Share This Article:

Selenium Nanoparticles Ameliorative Effect on Acetaminophen Hepatotoxicity in Male Mice

Full-Text HTML XML Download Download as PDF (Size:1109KB) PP. 207-215
DOI: 10.4236/ns.2017.97020    565 Downloads   909 Views  

ABSTRACT

Selenium nanoparticles (SeNPs) have been widely used as anti-inflammatory and anti-toxic agent. The present study used Bacillus tequilensis for biosynthesizing SeNPs from sodium selenite (Na2SeO3) and investigated its ameliorative effects on acetaminophen (APAP) hepatotoxicity in male mice. The results indicated that Alanine transaminase (ALT), aspartate aminotransferase (AST) and alkaline phosphatase (ALP) significantly elevated in mice treated with APAP, while other liver markers (total proteins and albumin) did not change. SeNPs either alone or in combination with APAP showed ameliorative effects on liver enzymes to some extents where their activities decreased to be insignificant with those of normal group. A slight variation was shown in total antioxidant capacity (TAC). Histopathologically, the hepatocytes of the mice treated with APAP showed cloudy swelling and vacuolar degeneration, while those treated with SeNPs or both SeNPs and APAP appeared more or less histologically normal. In conclusion, SeNPs can be used to improve or replace today’s therapies of APAP hepatotoxicity.

1. Introduction

Selenium nanoparticles (SeNPs) have been produced by many bacterial species like Pantoea agglomerans, Zooglea ramigera, Pseudomonas alcaliphila, Bacillus subtilis, Bacillus cereus and Duganella sp. [ 1 - 3 ]. Selenium respiring bacteria Sulfurospirillum barnesii, Bacillus selenitireducens and Selenihalanaerobacter shriftii also produced SeNPs in anaerobic conditions [ 4 ]. However, production in aerobic condition is much easier than in the anaerobic condition. Anaerobic biogenesis is a tiresome and difficult process [ 1 ].

Acetaminophen (APAP) is well-known drug inducing severe oxidative stress allowing mitochondrial permeability transition in liver cells. Liver cells eliminate free radicals and face apoptosis as a result of the drug hepatotoxicity [ 5 ]. Several studies tackled the hepatotoxic effect of APAP in male and female mice and rat [ 6 - 13 ].

In male albino rats, SeNPs have been used as an antioxidant against the hepatic damage caused by parasitism [ 14 ] and neural and renal APAP toxicity. SeNPs also showed anti-inflammatory and analgesic effects in irradiated rats [ 15 ]. It is therefore, necessary to investigate its ameliorative role against APAP hepatotoxicity in male mice.

2. Materials and Methods

2.1. Experimental Design and Biochemical Assays

Twenty male mice weighed 30 to 40 g were primarily divided into 4 groups (5 individuals per group). The animals were put in plastic cages, fed normally and left for acclimatization for 10 days in good ventilated room at Taif University of Western Saudi Arabia. The control mice administrated tap water. The second received APAP dissolved in water with the human therapeutic dose (75 mg/kg body weight). The third group was taken SeNPs (0.001 mol of 50 nm SeNPs dispersed in liter ddH2O) while the fourth group was subjected to a mixture of APAP and SeNPs. After 21 days administration, blood samples were obtained from the anesthetized animals while liver tissues were taken immediately after dissection. Liver enzymes; ALT, AST and ALP and the antioxidants super oxide dismutase (SOD), total antioxidant capacity (TAC) and malondialdehyde (MDA) were measured by kits prepared by authors cited in Dakrory et al. [ 16 ].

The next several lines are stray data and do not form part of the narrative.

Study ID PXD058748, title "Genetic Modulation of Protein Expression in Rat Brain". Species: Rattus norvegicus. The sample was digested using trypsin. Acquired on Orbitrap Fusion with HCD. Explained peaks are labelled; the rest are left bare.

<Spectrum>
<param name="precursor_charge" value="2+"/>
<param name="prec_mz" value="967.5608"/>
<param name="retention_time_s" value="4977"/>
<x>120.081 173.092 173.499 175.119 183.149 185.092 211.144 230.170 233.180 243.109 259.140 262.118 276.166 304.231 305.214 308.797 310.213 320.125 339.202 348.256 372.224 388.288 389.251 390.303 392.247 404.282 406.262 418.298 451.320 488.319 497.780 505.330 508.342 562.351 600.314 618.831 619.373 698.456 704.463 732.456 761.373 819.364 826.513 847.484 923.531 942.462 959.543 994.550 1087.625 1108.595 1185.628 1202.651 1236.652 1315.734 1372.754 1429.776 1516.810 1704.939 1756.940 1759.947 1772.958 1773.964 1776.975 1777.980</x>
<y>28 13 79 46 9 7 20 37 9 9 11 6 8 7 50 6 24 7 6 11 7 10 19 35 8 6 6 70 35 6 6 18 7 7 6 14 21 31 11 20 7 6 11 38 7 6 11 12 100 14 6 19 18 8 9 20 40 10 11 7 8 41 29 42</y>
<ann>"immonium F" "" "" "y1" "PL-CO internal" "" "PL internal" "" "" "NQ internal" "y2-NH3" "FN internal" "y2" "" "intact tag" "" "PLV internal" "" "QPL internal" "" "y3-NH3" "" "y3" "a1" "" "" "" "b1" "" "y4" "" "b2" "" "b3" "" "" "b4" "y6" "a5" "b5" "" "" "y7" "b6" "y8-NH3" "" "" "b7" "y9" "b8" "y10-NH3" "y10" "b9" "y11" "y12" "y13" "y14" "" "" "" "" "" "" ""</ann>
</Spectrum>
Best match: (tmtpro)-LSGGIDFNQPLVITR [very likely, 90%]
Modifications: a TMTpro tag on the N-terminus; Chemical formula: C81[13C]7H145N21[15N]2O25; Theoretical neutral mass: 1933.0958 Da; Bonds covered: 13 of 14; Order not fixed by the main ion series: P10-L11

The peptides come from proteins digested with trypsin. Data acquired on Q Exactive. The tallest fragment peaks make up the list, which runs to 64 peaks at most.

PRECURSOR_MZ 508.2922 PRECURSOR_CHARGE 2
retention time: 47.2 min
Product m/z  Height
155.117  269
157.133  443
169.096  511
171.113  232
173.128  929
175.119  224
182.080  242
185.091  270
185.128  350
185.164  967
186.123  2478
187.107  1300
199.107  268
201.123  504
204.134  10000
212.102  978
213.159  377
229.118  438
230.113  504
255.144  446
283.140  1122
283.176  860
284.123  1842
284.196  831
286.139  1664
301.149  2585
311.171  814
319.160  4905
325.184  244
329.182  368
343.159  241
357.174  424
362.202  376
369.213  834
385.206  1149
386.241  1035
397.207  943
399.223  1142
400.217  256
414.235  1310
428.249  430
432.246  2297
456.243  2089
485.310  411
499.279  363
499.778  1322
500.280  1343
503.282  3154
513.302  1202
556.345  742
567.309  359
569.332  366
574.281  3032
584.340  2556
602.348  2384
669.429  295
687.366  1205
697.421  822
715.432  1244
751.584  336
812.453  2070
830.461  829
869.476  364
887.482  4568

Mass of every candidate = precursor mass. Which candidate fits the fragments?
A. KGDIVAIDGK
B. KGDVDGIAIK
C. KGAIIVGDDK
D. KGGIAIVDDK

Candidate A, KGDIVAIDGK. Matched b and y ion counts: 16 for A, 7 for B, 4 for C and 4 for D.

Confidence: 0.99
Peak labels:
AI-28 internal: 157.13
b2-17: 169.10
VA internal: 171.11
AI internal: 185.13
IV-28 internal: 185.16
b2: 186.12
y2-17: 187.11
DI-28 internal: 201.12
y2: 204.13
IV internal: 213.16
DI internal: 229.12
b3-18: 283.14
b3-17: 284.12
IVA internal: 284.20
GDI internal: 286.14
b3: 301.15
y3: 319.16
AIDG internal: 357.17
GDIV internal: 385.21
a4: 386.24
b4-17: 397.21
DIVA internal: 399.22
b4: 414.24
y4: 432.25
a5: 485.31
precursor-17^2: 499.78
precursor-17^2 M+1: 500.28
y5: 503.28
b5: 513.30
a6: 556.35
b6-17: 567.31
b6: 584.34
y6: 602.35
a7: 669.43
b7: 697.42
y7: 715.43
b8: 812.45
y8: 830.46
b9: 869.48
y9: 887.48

2.2. Production and Description of SeNPs

SeNPs were prepared by reducing selenium ions with Bacillus tequilensi. Bacterial strain was grown up in 100 ml nutrient broth incubated at 37˚C. After 18 hrs, the incubated culture was centrifuged at 7000 rpm for 10 min and washed three times. It was dispersed in 10 ml ddH2O at pH 7.0. Addition of sodium selenite (Na2SeO3) was undertaken in order to make Selenium concentration to be 1 mM. Further incubation was happened for 24 hrs. Observation of the biomass turning red was a marker of convenient formation of SeNPs [ 17 ]. Centrifugation at the same conditions followed by washing was conducted to collect the bacterial biomass. The precipitate was resuspended in 5 mL Phosphate Buffer at pH 7.4 followed by ultrasonication (130 W, 10 min, Vibracell VCX-130; Sonics and Materials Inc., CT, USA). The suspension was filtered with 0.45 mm and 0.2 mm pore size cellulose acetate filters (Advantec, Tokyo, Japan). Again, centrifugation of the filtrates was done at 10,000 rpm, 4˚C for 30 min and the pellet was suspended in 5 mL of ultrapure water for further study. Characterization of the formed particles was conducted [ 3 , 18 ]. The produced SeNPs were described by UV-Vis spectroscopy (Perkin Elmer, Lambda 25) with scanning range of 200 - 900 nm at 1nm resolution.

2.3. Transmission EM (TEM) and X-Ray Diffraction (XRD) Analysis

After centrifugation, a drop of the synthesized SeNPs was placed on the carbon coated copper grids and kept under vacuum desiccation overnight before loading onto a specimen holder. Size, morphology and composition were recorded by TEM operated at 120 k accelerating voltage (JTEM 1230, Japan, JEOL) with selected area electron diffraction. XRD analysis was conducted by an automated diffract meter (Philips type: Pw1840) at 0.02 step size, 20 in 2θ/min scanning rate and a 2θ range from 100 to 700. Powder patterns indexing and unit cell parameters least squares fitting using the software X’Pert High score Plus was undertaken.

2.4. Liver Histology

For the histological preparations of liver tissues, fixation, preservation, embedding, dehydration, deparaffinization, rehydration was conducted as described by Amer et al. [ 19 ]. H&E staining was undertaken according to protocols of Bancroft et al. [ 20 ]. Photomicrographing [ 19 ] was also done.

2.5. Statistics

The results were statistically manipulated by ANOVA packaged in SPSS version 11.0. LSD was conducted for the paired comparisons.

3. Results and discussion

Observation of the culture incubated with (Na2SeO3) showed a change from yellow to red (Figure 1) which is characteristic for SeNPs. The red color [ 3 ] which was due to the excitation of surface plasmon vibrations in SeNPs provided a convenient spectroscopic signature of the nanoparticles formation [ 1 , 4 ]. No color change could be demonstrated in cultures without selenium dioxide as negative control. The UV-Vis absorption spectra recorded a strong resonance at 335 nm (Figure 1). However, no absorption peak appeared after addition of salts indicating that a constituent of the culture medium was not involved in SeNPs.

The biosynthesized SeNPs shown in TEM image were spherical and polydispersed with average diameter range of 10 - 55 nm (Figure 2(a)). Bacillus megaterium and Bacillus cereus reduced selenite to SeNPs after 40 hrs [ 1 , 21 ].